(The Salt Lake Tribune/AP, 15.08.08) A cookbook written by Father Epifanios Milopotaminos, the cook on the secluded Mount Athos sanctuary gives us a rare glimpse into life in this community of some 1,500 monks in 20 monasteries that strictly limits outside access, including barring women. Published in April, ”Cooking on Mount Athos” (so far available only in Greek) offers 126 unpretentious, tasty recipes. ”It’s a clean diet that people once ate across the eastern Mediterranean. It’s the same way meals were prepared 100 years ago, or 50 years ago,” Epifanios says. FOR MORE LOOK AT: http://www.sltrib.com/faith/ci_10218542

The Bible Enters Cyberspace

(GREEK NEWS AGENDA)   Seventeen centuries after it was written, the Codex Sinaiticus, one of the world’s oldest copies of the Bible, catches up with the digital age this week. Written in the fourth century and discovered in Egypt – at the Greek Orthodox Monastery of St. Catherine’s of Mount Sinai – in the 19th, it will enter cyberpsace today, July24, courtesy of the Leipzig University library in Germany. The Codex Sinaiticus Project is an international collaboration to reunite the entire manuscript in digital form and make it accessible to a global audience for the first time. Drawing on the expertise of leading scholars, conservators and curators, the Project gives everyone the opportunity to connect directly with this famous manuscript.  Codex Sinaiticus Project: www.codex-sinaiticus.net; Telegraph.co.uk: Codex Sinaiticus, the world’s oldest Bible, goes online; Secretariat General of Information: Hellenic Culture Abroad – History, Literature & Music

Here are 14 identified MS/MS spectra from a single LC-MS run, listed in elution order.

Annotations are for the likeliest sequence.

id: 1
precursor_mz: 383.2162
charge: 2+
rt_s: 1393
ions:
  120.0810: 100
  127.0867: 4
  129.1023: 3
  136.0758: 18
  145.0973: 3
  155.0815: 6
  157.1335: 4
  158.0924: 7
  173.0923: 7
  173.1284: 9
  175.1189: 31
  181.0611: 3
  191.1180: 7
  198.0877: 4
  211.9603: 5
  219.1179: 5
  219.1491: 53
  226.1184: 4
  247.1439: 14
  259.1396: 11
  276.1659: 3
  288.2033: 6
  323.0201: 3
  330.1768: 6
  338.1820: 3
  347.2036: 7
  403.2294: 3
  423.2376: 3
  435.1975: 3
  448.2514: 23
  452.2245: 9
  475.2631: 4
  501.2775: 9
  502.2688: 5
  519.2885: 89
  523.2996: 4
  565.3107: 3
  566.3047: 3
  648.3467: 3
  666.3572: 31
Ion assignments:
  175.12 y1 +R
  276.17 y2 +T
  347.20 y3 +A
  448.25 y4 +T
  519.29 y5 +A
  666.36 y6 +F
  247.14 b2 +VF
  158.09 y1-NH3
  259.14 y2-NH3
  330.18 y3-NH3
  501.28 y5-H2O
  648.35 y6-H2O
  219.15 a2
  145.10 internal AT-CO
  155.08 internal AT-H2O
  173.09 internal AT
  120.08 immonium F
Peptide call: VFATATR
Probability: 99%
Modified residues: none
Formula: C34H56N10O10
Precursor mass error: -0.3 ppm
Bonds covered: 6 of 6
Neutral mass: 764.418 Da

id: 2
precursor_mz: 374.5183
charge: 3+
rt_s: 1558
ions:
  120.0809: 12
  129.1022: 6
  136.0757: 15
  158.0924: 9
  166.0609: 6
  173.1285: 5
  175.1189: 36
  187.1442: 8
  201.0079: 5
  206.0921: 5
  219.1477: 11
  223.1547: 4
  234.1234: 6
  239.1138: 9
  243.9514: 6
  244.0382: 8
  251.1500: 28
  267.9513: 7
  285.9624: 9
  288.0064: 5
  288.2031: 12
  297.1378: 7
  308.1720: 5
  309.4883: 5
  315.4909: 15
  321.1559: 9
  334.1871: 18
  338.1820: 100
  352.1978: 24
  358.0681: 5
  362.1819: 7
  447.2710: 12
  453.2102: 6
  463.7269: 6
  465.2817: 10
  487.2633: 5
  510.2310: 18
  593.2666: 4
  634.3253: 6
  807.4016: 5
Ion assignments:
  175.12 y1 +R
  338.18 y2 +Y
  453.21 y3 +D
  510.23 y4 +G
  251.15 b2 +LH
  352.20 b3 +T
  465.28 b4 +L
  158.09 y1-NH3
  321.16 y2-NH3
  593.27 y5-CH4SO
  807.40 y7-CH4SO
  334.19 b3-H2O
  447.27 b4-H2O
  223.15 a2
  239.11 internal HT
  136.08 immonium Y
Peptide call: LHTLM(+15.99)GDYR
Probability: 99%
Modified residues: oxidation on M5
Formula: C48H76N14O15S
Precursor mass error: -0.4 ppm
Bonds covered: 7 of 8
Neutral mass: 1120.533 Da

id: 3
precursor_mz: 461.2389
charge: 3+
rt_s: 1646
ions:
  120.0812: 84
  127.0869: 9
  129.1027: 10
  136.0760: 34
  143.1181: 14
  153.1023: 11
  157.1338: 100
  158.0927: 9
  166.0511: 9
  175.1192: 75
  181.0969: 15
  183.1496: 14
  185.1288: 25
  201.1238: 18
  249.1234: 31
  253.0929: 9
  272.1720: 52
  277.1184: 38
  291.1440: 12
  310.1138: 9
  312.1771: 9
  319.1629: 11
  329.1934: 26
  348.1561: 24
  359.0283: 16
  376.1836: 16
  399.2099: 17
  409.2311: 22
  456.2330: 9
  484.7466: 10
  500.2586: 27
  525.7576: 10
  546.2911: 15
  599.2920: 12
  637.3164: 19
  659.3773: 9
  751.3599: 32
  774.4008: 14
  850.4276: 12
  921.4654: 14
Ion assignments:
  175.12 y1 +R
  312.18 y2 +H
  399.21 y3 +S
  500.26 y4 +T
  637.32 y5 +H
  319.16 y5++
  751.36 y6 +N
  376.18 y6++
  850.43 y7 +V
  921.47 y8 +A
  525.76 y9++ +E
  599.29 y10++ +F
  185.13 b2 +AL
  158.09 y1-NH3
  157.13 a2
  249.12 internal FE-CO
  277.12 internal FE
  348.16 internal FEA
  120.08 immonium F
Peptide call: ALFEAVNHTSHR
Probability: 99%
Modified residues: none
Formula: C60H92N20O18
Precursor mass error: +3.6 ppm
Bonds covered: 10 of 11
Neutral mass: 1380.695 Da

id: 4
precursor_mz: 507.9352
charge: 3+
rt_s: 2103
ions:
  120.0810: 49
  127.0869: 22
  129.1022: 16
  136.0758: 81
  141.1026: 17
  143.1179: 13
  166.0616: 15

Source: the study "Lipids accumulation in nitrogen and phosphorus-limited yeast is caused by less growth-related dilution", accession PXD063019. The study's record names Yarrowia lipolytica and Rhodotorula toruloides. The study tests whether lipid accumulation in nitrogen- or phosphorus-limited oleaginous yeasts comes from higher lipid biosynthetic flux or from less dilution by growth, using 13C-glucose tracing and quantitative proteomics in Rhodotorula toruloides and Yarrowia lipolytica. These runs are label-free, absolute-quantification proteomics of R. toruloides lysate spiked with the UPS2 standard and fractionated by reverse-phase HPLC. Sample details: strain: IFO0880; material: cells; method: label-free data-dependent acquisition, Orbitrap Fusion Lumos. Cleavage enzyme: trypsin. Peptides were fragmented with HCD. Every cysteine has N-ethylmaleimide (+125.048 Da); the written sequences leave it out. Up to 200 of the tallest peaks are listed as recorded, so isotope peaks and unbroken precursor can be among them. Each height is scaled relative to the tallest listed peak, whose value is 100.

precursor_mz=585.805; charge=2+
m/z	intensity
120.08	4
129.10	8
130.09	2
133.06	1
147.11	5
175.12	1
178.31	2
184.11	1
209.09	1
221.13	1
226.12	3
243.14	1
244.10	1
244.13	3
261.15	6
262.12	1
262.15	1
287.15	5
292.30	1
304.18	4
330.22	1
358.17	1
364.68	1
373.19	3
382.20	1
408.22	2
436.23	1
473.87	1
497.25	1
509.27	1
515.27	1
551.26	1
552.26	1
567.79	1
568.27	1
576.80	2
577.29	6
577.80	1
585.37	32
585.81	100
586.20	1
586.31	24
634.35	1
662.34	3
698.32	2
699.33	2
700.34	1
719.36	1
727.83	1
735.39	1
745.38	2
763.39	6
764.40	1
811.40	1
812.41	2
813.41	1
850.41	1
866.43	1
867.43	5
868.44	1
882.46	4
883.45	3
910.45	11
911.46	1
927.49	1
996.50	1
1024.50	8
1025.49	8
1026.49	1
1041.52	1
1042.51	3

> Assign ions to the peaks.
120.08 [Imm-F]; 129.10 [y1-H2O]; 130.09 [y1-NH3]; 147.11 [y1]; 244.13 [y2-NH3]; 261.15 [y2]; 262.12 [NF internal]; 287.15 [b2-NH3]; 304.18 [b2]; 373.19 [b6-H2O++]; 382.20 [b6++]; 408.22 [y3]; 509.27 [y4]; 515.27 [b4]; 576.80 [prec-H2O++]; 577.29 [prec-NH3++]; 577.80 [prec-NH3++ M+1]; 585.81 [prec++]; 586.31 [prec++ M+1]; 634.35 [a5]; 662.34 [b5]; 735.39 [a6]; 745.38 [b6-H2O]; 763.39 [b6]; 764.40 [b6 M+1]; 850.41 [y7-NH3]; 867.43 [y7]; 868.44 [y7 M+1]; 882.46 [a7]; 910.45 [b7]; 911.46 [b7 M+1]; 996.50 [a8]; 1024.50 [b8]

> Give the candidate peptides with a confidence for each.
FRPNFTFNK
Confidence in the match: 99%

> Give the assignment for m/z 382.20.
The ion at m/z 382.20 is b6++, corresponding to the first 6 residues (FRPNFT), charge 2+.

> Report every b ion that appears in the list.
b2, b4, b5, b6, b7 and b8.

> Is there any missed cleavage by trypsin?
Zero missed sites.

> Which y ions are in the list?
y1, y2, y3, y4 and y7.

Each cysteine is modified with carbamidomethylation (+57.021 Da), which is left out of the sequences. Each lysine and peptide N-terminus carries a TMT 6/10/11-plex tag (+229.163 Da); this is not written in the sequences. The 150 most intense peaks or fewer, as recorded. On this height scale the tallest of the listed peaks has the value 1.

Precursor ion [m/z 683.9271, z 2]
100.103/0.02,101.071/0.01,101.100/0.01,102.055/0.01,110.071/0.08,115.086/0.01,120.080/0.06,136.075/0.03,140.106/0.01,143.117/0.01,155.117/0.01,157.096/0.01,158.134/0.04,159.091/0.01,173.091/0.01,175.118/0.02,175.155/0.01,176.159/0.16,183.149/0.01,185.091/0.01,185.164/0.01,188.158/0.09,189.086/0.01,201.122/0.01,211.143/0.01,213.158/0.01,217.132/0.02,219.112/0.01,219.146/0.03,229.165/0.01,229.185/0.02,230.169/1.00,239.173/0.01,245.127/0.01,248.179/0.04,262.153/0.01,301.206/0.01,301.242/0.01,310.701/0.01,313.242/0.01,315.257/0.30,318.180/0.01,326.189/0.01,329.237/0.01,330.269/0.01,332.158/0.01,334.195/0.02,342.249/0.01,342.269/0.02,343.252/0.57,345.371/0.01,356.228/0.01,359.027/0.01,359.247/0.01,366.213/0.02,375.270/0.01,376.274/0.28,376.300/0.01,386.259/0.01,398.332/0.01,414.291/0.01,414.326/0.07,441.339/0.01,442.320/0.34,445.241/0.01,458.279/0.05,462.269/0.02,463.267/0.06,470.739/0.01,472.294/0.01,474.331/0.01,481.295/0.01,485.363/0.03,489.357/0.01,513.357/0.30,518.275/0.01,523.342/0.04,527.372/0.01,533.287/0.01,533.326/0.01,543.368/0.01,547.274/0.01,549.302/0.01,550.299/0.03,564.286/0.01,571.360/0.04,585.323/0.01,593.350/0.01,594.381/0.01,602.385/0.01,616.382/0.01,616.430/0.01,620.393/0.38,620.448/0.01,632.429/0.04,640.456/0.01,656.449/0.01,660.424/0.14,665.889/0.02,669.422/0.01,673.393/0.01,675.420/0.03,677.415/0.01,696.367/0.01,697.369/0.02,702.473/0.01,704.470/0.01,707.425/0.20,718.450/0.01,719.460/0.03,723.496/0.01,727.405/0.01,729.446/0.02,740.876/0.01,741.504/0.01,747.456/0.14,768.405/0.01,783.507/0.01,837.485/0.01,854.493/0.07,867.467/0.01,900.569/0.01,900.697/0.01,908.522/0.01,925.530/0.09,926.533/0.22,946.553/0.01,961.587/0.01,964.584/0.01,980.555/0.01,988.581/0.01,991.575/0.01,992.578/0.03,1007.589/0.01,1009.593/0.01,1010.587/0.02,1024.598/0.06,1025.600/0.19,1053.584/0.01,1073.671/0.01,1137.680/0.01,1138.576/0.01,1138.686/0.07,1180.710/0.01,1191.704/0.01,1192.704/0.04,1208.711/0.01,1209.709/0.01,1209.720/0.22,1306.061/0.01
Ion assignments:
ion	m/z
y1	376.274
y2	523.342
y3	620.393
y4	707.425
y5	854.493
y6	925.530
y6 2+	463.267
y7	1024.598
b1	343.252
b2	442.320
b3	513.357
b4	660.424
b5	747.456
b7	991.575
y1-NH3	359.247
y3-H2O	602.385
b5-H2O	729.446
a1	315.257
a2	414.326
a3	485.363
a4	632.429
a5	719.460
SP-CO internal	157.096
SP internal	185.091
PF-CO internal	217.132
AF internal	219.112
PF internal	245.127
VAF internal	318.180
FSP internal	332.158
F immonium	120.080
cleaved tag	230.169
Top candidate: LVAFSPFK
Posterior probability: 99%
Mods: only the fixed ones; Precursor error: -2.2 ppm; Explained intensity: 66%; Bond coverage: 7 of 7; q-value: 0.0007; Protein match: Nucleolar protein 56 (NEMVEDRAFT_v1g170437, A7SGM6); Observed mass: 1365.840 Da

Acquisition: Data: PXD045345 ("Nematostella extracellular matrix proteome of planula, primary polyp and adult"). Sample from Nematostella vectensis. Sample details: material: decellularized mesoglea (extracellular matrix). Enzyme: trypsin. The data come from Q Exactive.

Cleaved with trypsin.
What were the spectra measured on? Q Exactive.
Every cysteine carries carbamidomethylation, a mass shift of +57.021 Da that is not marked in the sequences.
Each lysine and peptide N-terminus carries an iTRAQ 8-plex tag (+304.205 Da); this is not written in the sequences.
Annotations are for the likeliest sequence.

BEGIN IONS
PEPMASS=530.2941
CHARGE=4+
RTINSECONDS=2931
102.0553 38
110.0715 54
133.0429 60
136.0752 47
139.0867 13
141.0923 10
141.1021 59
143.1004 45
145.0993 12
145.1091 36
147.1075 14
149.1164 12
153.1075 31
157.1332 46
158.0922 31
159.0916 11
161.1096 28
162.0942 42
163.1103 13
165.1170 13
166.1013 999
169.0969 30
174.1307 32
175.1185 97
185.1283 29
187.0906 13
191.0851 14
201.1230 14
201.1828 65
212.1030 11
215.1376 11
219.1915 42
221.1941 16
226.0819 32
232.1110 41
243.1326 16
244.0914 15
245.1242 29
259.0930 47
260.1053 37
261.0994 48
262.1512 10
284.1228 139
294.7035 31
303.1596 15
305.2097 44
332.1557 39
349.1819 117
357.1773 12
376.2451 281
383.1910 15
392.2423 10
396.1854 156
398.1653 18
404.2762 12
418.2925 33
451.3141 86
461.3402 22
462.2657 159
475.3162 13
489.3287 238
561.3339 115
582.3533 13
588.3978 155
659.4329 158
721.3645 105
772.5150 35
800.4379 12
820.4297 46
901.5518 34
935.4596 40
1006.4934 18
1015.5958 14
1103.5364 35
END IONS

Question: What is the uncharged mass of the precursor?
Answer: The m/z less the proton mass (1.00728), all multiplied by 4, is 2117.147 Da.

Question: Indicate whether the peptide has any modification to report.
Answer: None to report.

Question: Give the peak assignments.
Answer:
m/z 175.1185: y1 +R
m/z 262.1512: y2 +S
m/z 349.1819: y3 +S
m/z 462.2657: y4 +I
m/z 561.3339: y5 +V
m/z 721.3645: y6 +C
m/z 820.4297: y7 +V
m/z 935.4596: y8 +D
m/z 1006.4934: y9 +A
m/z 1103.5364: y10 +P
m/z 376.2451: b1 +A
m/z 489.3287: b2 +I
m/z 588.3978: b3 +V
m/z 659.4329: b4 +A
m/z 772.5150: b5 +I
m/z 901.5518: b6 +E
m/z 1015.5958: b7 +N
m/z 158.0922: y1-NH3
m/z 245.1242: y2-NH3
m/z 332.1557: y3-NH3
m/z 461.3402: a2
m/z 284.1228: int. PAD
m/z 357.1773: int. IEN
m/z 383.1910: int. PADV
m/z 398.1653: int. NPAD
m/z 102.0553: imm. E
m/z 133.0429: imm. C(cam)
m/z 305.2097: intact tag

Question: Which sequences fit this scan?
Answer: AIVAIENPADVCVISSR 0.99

Greek Island Skyros is not a destination of mass-tourism

(GREEK NEWS AGENDA)     The island of Skyros lies in the Northern Aegean, the largest and most isolated of the Northern Sporades. The island is more or less divided into two halves: the fertile north, with its green, rolling hillsides and the barren, mountainous region in the south. The capital “Skyros” or “Hora” is built amphitheatrically on the slopes of a hill, and in the shadow of a medieval castle and the Byzantine monastery of St George of Skyros. Beyond the capital there’s a wonderful, long, sandy beach at Magazia and several beaches along the west coast at Atsitsa.   Continue reading